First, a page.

Attorneys for the state of Oklahoma and the U.S. Department of Interior argued over which agency has the authority to regulate surface coal mining and reclamation programs on tribal reservations.
In May, the U.S. Office of Surface Mining Reclamation and Enforcement, which is under the Dept. of Interior, issued a notice to Oklahoma that the state no longer had the authority to manage mining operations inside the boundaries of the Muscogee Nation.
The tribe’s reservation boundaries were reaffirmed in the landmark Supreme Court case McGirt v. Oklahoma last year, which ruled Oklahoma does not have jurisdiction to prosecute major crimes on federally recognized tribal lands.
“This really is an attempt by the Biden administration to construe the McGirt decision, which is a criminal law decision, to be a civil decision,” Oklahoma attorney general John O’Connor said. “The Biden administration is attempting to use McGirt take over Oklahoma’s control and regulations over its own surface mining.”
Oklahoma filed a legal challenge against the Dept. of Interior in July. U.S. District Court Judge Stephen Friot heard oral arguments Thursday.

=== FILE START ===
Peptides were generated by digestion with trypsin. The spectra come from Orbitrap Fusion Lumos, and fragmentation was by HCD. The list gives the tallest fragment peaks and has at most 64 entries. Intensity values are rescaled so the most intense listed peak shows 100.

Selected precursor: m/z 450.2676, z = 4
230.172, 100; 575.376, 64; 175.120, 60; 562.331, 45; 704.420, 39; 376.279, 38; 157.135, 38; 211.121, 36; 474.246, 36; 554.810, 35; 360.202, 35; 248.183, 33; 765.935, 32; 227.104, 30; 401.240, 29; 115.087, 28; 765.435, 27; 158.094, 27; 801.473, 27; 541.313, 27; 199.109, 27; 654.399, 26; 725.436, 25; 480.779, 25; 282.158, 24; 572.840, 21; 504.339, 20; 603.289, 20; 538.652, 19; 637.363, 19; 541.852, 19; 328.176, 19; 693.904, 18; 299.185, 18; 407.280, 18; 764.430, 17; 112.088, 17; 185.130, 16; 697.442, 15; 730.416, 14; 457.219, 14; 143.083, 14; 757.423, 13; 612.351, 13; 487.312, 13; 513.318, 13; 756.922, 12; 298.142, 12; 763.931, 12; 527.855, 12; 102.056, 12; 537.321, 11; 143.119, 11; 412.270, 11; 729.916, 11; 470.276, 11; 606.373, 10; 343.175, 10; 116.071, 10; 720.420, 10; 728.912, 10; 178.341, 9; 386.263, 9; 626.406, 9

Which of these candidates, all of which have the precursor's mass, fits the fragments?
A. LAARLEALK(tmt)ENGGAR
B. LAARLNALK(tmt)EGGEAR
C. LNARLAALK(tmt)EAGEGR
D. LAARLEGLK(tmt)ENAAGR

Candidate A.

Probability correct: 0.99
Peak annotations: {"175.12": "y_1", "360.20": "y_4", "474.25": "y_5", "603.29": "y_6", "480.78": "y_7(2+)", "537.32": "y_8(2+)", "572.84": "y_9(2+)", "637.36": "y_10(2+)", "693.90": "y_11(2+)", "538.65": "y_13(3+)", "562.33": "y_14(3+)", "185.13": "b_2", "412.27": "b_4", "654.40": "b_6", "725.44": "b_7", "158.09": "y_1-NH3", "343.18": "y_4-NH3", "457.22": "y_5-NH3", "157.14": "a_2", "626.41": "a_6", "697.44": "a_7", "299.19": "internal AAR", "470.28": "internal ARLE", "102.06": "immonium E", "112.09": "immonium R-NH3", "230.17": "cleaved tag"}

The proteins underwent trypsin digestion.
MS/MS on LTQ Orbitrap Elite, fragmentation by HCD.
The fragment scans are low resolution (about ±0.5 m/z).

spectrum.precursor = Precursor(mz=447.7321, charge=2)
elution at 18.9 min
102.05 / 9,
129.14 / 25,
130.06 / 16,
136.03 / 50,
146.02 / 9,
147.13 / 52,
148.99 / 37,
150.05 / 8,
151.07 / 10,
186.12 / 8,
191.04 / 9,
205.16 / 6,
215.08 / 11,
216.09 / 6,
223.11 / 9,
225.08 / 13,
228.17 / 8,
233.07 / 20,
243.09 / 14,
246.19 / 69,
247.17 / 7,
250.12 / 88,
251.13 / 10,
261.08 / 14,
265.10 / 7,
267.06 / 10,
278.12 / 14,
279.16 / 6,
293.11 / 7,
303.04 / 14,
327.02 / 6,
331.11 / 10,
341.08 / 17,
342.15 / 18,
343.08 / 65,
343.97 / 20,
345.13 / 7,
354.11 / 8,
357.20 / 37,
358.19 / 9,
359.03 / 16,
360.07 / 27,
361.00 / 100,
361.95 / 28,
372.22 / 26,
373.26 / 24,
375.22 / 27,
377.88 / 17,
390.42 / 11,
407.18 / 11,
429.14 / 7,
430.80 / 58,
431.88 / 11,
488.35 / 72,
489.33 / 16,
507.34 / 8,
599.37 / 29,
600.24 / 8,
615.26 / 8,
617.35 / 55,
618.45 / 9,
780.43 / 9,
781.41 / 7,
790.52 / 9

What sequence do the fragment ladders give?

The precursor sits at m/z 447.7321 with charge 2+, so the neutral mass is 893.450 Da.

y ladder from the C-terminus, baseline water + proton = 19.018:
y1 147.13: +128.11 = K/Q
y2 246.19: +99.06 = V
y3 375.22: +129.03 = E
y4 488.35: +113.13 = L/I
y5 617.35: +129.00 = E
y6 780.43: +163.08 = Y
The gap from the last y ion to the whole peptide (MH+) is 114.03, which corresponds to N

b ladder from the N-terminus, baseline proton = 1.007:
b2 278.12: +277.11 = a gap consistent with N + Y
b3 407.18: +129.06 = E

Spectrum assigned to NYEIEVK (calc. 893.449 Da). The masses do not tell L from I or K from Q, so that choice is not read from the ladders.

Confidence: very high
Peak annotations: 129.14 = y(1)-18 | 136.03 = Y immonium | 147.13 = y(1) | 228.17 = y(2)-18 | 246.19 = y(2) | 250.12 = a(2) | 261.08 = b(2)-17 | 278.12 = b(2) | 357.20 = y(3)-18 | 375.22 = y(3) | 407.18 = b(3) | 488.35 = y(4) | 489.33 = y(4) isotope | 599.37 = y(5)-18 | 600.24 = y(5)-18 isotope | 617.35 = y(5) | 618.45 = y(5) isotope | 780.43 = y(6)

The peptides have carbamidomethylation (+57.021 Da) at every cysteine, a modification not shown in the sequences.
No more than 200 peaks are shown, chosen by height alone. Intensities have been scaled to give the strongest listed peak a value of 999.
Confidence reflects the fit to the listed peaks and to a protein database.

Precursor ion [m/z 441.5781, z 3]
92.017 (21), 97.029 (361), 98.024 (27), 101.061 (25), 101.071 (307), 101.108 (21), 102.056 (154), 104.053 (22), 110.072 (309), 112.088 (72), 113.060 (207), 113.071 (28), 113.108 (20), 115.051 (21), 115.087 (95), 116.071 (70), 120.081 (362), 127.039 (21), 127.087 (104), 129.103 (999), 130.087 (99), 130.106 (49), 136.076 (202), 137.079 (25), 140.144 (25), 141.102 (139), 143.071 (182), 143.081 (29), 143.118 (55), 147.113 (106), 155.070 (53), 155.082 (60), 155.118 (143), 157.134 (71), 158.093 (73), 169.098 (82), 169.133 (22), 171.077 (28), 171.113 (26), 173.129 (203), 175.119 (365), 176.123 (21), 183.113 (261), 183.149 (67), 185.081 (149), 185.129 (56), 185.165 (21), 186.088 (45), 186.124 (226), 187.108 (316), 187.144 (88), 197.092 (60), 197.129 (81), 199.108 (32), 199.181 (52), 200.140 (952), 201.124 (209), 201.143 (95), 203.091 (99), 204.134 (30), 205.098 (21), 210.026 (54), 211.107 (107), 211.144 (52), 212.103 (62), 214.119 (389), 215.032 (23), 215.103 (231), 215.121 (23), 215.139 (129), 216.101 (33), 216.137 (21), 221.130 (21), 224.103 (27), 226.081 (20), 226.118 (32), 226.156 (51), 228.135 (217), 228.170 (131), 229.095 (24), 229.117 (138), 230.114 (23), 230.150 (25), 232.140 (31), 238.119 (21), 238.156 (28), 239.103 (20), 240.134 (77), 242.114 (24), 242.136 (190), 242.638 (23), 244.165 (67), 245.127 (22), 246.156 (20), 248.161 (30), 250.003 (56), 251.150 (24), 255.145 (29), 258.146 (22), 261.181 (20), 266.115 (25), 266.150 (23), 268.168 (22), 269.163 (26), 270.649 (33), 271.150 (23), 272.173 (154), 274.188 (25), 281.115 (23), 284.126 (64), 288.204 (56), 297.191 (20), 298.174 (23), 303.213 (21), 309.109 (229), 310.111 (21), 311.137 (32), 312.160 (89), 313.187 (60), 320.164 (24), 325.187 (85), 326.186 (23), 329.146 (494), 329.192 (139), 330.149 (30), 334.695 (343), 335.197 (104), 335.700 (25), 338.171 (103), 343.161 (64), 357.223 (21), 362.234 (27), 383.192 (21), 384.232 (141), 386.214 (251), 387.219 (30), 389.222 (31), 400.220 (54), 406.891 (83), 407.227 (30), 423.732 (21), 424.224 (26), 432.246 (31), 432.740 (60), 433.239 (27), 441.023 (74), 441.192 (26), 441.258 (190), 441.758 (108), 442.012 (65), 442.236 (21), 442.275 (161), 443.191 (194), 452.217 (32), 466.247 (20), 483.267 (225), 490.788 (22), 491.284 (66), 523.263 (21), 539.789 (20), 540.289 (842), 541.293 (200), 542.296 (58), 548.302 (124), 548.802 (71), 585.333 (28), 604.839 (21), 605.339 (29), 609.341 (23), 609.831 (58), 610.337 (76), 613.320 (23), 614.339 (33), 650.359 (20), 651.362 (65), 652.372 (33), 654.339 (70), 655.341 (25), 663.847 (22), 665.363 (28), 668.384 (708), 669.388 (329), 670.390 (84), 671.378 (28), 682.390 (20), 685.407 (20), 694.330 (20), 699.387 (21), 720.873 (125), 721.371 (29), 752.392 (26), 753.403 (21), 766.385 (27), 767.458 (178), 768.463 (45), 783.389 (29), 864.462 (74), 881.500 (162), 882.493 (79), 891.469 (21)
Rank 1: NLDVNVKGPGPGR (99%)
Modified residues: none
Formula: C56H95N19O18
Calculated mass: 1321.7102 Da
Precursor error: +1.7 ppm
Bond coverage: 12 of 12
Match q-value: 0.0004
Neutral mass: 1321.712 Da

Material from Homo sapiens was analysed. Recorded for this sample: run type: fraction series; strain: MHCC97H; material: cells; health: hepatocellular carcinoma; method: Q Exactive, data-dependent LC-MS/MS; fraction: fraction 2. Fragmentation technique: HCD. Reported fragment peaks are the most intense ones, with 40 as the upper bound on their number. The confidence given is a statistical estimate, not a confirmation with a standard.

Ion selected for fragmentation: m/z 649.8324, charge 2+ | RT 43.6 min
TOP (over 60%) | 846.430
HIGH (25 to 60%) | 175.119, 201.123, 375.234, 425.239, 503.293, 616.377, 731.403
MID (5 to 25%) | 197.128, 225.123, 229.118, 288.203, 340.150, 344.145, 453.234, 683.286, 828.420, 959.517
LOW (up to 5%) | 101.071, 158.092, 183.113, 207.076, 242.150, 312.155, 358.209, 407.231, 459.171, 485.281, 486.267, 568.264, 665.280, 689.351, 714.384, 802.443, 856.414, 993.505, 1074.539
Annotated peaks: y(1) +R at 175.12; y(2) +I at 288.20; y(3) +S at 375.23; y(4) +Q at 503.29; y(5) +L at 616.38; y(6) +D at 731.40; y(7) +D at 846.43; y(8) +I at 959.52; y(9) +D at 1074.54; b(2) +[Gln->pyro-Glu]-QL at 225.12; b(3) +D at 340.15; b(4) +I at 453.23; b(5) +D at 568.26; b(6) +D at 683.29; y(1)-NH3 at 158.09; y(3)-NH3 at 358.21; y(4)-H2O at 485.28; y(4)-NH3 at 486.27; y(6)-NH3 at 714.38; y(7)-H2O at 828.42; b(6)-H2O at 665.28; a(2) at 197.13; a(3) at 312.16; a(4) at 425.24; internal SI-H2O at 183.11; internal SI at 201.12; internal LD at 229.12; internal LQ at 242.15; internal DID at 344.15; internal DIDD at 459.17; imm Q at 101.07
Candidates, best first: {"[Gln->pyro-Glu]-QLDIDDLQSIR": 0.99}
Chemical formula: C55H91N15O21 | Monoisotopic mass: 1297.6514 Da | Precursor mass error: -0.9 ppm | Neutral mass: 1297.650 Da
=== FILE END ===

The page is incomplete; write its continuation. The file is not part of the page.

Ryan Leonard, an attorney representing the state, said the state anticipates additional challenges to state authority beyond mining rights in the future.
“Broader challenges in the civil arena are gaining steam,” Leonard said. “Where do we draw the line?”
Attorneys for the federal government argued it assumed jurisdiction to Oklahoma’s mining regulations programs inside Muscogee Nation boundaries following the McGirt ruling.
Arwyn Carroll, an attorney for the Dept. of Interior, said “it would be unprecedented” for a state government to regulate mining on tribal land.
Friot asked for additional arguments to be submitted next week by both sides before he makes a ruling.